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Evacuees wait out historic floods still spreading through Midwest

Twelve-year-old Leviticus Hurst woke up one morning this week and looked out at his family’s Ford Taurus parked in the street.

“Mom!” Leviticus called out. “The car’s underwater!”

Floodwater had already reached the car’s floorboard — and was still rising. The Hurst family quickly stacked their couches on crates, grabbed some clothes and evacuated as the water rose. That was Monday. They moved to a friend’s one-bedroom house, which now holds four adults, two children and two dogs.

“He just wants to go home, but he can’t go home,” Cynthia Hurst, 45, said of son Leviticus as the family grabbed meals and took showers Wednesday at a Red Cross shelter in downtown Pacific, about 35 miles west of St. Louis. “I don’t know what to do.”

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Unusual doesn’t begin to describe it -- it’s huge. This is a big, big, big flood for a lot of people.
Mark Fuchs, National Weather Service hydrologist

Like hundreds of other evacuees across the rain-drenched lower Midwest, the Hursts were waiting out a historic and rare December flood that has killed at least 19 people and sent rivers sweeping out of their banks and into homes and businesses across Oklahoma, Illinois and Missouri.

“Unusual doesn’t begin to describe it — it’s huge,” said Mark Fuchs, a hydrologist at the National Weather Service’s St. Louis-area office. “This is a big, big, big flood for a lot of people.”

The floods began with warm-weather storms that brought almost a foot of rain to some areas in the lower Midwest between Saturday and Monday. It’s only the start of a winter flood-fighting effort that’s expected to eventually stretch over hundreds of miles. The U.S. Army Corps of Engineers forecasts major flood levels on the Mississippi River to eventually reach Memphis, Tenn.; Vicksburg, Miss.; and New Orleans.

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In Missouri, Democratic Gov. Jay Nixon activated the National Guard on Tuesday as residents fled their homes and reports came in of motorists who died when churning floodwaters swept their vehicles off the roadways.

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Hundreds of roads have been closed across Missouri, and temperatures hovered in the 30s as volunteers sandbagged in the cold on Wednesday. In Pacific, a community of 7,077, the bulging Meramec River was nearing a record high Wednesday and had submerged parts of the city’s downtown.

With floodwaters visible several blocks away, city Alderman Mike Pigg, 47, and volunteer Rita Duncan, 37, directed sandbagging efforts as pickup trucks hauled sand where it was needed.

“How much sleep have I had?” asked Pigg, his voice hoarse from organizing the town’s flood defense with Duncan since Sunday. “What day is it? Wednesday?”

By the time sandbagging ended Wednesday, Pigg couldn’t estimate how many tons of sand had been distributed. “We moved a lot of sand,” he said.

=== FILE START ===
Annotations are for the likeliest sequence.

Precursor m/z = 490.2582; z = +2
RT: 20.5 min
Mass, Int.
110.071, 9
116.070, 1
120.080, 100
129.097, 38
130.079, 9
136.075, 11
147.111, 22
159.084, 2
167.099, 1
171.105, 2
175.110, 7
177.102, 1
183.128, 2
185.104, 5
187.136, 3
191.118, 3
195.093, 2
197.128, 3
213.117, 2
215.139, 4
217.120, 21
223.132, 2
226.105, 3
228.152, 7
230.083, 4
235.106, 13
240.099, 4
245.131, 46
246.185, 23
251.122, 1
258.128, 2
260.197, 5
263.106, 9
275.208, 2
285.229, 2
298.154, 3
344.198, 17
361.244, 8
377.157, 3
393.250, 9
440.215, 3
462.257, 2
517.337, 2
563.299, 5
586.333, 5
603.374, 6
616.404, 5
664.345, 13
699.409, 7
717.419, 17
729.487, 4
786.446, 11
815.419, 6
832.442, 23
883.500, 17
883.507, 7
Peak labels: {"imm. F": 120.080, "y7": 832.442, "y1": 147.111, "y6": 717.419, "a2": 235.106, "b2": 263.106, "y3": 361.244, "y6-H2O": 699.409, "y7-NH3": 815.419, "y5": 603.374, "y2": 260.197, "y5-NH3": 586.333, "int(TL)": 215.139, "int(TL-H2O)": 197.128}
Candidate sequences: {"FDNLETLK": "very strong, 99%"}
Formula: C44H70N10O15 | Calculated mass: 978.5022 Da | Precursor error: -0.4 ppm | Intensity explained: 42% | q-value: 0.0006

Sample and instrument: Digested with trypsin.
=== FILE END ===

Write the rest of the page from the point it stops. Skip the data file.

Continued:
After the floodwaters crest in Pacific, which was predicted to happen Wednesday, they will gush down the Meramec to Valley Park, Mo., where hundreds of the 6,896 residents have been ordered to evacuate. Valley Park was decimated by a flood in 1982. A 3.1-mile levee now protects the lower east end of the city.

The Meramec was forecast to swell higher than 44 feet by early Thursday morning, but city officials were confident the levee would hold.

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Along Valley Park’s levee, some onlookers took pictures and others gasped as they saw the power lines sticking out of the muddy brown water like Popsicle sticks.

“It’s kind of scary,” said Jake Cooper, 25, who lives about a quarter-mile away from the levee. “I hope it holds.”

After the Meramec passes through Valley Park, the floodwaters will join the Mississippi River south of St. Louis. Even before their arrival, the Mississippi has gained monstrous strength.

Historically, the median flow of water rushing through the Mississippi River in St. Louis on Dec. 30 is 107,000 cubic feet per second, according to Fuchs, the weather service hydrologist.

But on Wednesday, 780,000 cubic feet of water gushed through St. Louis every second — about 67 billion cubic feet of water a day. In St. Louis, officials are expected to see the river reach its third-highest level ever.

The Army Corps of Engineers has raised the possibility of activating some of the Mississippi River’s last-ditch flood-prevention infrastructure: The Birds Point-New Madrid Floodway, which would release waters into rural southeastern Missouri; the Bonnet Carre Spillway, which protects New Orleans; and the Morganza floodway, which helps keep the Mississippi River from changing course.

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The Birds Point-New Madrid Floodway was last activated during the flood of 2011, when the levee was dynamited to flood some Missouri farmland in order to protect Cairo, Ill., from becoming submerged.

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Although officials “do not anticipate” opening the floodway again, the Army Corps said Tuesday it had began preparing for that possibility.

In Oklahoma — where Army Corps officials were strategically releasing water from reservoirs to control the amount of flooding — 29-year-old country musician Craig Strickland was still missing after disappearing on a hunting trip during the floods.

His friend Chase Morland, 22, has been found dead. Before disappearing, Morland had tweeted: “In case we don’t come back, @BackroadCRAIG and I are going right through Winter Storm Goliath to kill ducks in Oklahoma.”

He added a hashtag: "#IntoTheStorm.”

Special correspondent Witthaus reported from Pacific, Mo., and staff writer Pearce from Los Angeles.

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